Sometimes the installation of DEB software doesn't go according to plan and you need to take corrective actions. This section shows you how to recover from some of the most common errors you'll encounter.
As should be expected, packages often rely on the existence of other previously installed packages. This will sometimes result in dpkg installations failing with dependency problems errors which really mean that a prerequisite DEB needs to be installed. In the next example we're trying to install the mrtg-contrib package, but it needs the mrtg package to be installed first beforehand.
root@u-bigboy:/tmp# dpkg --install mrtg-contrib_2.12.2-1_all.deb Selecting previously deselected package mrtg-contrib. (Reading database ... 70759 files and directories currently installed.) Unpacking mrtg-contrib (from mrtg-contrib_2.12.2-1_all.deb) ... dpkg: dependency problems prevent configuration of mrtg-contrib: mrtg-contrib depends on mrtg (= 2.12.2-1); however: Package mrtg is not installed. dpkg: error processing mrtg-contrib (--install): dependency problems - leaving unconfigured Errors were encountered while processing: mrtg-contrib root@u-bigboy:/tmp#
After installing the mrtg package, mrtg-contrib was installed correctly. You can automatically install prerequisite packages using the APT utility. This will be covered later in th echapter.
There are generally two ways to install DEB files manually. The first method is by using a file previously downloaded to your hard drive, and the other is to install the DEB from some sort of removable media such as a CD-ROM drive.
Using Downloaded Files
Download the DEBs (which usually have a file extension ending with .deb) into a temporary directory, such as /tmp. The next step is to issue the dpkg --install command to install the package. Here is an example of a typical DEB installation command to install the ndiswrapper utilities package:
root@u-bigboy:~# dpkg --install ndiswrapper-utils_1.8-0ubuntu2_i386.deb Selecting previously deselected package ndiswrapper-utils. (Reading database ... 70221 files and directories currently installed.) Unpacking ndiswrapper-utils (from ndiswrapper-utils_1.8-0ubuntu2_i386.deb) ... Setting up ndiswrapper-utils (1.8-0ubuntu2) ... root@u-bigboy:~#
Installing DEB files from CDROM is similar to that with Fedora / Redhat. The difference is that the CDROM device name is /media/cdrom. The following procedure installs the ndiswrapper DEB that had previously been copied to a disk.:
1. Insert the CD-ROM, check the files in the /media/cdrom directory and then install the DEB.
root@u-bigboy:/tmp# mount /media/cdrom -o unhide mount: block device /dev/hdc is write-protected, mounting read-only root@u-bigboy:/tmp# cd /media/cdrom root@u-bigboy:/media/cdrom# ls ndiswrapper-utils_1.8-ubuntu2_i386.deb root@u-bigboy:/media/cdrom# dpkg --install ndiswrapper-utils_1.8-ubuntu2_i386.deb Selecting previously deselected package ndiswrapper-utils. (Reading database ... 70221 files and directories currently installed.) Unpacking ndiswrapper-utils (from ndiswrapper-utils_1.8-0ubuntu2_i386.deb) ... Setting up ndiswrapper-utils (1.8-0ubuntu2) ... root@u-bigboy:~#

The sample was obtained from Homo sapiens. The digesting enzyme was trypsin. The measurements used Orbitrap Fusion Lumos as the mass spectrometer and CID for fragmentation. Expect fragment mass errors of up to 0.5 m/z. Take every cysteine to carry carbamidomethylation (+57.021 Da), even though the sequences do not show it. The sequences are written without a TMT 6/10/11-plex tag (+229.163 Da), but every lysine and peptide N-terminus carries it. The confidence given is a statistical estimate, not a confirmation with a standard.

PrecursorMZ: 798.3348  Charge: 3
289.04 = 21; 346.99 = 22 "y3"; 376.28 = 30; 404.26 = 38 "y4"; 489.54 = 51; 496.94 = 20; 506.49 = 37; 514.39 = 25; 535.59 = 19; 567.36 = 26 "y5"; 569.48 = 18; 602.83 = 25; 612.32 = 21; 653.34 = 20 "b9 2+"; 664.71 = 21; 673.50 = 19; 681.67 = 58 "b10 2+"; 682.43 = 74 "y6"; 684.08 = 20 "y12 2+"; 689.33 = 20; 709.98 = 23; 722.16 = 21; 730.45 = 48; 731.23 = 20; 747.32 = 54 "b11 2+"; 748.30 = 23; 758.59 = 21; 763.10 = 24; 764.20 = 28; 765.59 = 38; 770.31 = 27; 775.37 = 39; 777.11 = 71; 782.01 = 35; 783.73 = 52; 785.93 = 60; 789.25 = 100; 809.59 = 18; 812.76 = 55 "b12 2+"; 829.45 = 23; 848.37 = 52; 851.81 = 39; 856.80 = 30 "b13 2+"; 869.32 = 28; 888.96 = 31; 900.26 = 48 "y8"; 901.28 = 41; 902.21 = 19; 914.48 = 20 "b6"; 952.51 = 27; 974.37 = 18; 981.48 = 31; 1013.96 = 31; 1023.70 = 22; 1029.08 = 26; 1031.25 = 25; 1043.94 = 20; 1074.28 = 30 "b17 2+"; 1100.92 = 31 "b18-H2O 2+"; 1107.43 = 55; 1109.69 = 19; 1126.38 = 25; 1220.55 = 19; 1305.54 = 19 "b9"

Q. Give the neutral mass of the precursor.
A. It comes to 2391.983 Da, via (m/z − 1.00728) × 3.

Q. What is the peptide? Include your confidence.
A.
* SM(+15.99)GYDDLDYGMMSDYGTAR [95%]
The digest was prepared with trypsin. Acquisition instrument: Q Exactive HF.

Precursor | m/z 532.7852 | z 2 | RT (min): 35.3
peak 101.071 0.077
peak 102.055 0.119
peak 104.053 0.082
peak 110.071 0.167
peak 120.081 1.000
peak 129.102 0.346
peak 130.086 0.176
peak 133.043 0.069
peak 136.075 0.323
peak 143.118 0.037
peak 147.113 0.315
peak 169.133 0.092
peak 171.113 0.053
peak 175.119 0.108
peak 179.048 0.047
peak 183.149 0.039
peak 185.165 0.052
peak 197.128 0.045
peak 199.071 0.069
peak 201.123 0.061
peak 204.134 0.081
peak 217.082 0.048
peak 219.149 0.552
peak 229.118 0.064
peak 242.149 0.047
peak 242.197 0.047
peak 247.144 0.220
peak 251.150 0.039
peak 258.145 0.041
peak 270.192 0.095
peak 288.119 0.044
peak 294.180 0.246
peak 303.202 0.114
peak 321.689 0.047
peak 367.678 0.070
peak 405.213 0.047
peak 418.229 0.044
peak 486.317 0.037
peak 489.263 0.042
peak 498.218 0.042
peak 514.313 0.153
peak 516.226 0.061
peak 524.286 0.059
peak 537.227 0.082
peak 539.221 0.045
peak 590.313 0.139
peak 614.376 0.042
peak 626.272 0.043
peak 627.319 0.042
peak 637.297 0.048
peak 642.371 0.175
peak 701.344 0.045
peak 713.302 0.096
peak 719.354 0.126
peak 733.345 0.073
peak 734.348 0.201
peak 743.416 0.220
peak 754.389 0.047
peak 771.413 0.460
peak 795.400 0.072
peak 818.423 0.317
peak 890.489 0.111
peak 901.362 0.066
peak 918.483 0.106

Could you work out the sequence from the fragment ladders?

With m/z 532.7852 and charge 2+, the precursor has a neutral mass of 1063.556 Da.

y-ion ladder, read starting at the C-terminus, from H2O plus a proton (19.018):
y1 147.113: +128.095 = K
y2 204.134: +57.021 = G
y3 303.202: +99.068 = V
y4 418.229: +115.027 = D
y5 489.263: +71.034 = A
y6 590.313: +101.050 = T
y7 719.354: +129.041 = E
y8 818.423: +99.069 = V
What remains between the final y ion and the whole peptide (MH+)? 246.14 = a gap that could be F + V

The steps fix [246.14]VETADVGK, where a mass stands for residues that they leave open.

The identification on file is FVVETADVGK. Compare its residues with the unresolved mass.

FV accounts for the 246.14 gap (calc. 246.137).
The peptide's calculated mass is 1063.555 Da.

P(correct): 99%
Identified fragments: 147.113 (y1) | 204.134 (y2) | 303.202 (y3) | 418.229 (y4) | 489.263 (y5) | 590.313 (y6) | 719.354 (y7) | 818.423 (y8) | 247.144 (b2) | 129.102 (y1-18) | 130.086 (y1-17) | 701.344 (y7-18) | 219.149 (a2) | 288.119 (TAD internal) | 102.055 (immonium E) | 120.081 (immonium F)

2. When finished, eject the CD-ROM
root@u-bigboy:/media/cdrom# cd /tmp root@u-bigboy:/tmp# umount /media/cdrom root@u-bigboy:/tmp# eject cdrom root@u-bigboy:/tmp#
Note: Unlike the Fedora CD / DVD sets, Ubuntu Linux is distributed on a single CD / DVD. The Ubuntu installation process downloads any additional packages it may need on demand from the Internet. It is for this reason that you may find it easier to install Ubuntu software using the APT utility which automatically download and install most of the packages you desire. The APT utility is covered in a following section.
One of the most universally performed tasks by Linux systems administrators is the downloading of software. It is usually very simple to do and the most commonly used methods are covered in this section.
Getting Software Using Web-Based FTP
There are numerous Web sites that provide links to software you can download. The methodology to get the software is usually the same for all:
- Browse the desired Web site until you find the link to the software package you need.
- Click on the link for the desired software package.
- Save the file to your hard drive
Some web browsers, such as Firefox, will automatically download the file to your desktop, but where is the desktop? In Linux, your desktop is usually a sub-directory named Desktop located in your home or ~ directory. Here we see that the root user's desktop already contains a downloaded RPM file.
[root@bigboy tmp]# cd ~/Desktop/ [root@bigboy Desktop]# ls ElectricFence-2.2.2-20.2.i386.rpm [root@bigboy Desktop]# pwd /root/Desktop [root@bigboy Desktop]#
Getting RPMs Using Command-Line Anonymous FTP
The Web based method above transparently uses anonymous File Transfer Protocol (FTP). Anonymous FTP allows you to log in and download files from a FTP server using the username anonymous or the shorter username ftp and a password that matches your e-mail address. This way anyone can access the data. Let's illustrate this with an example of using anonymous FTP to download the SSH package from download.fedora.redhat.com: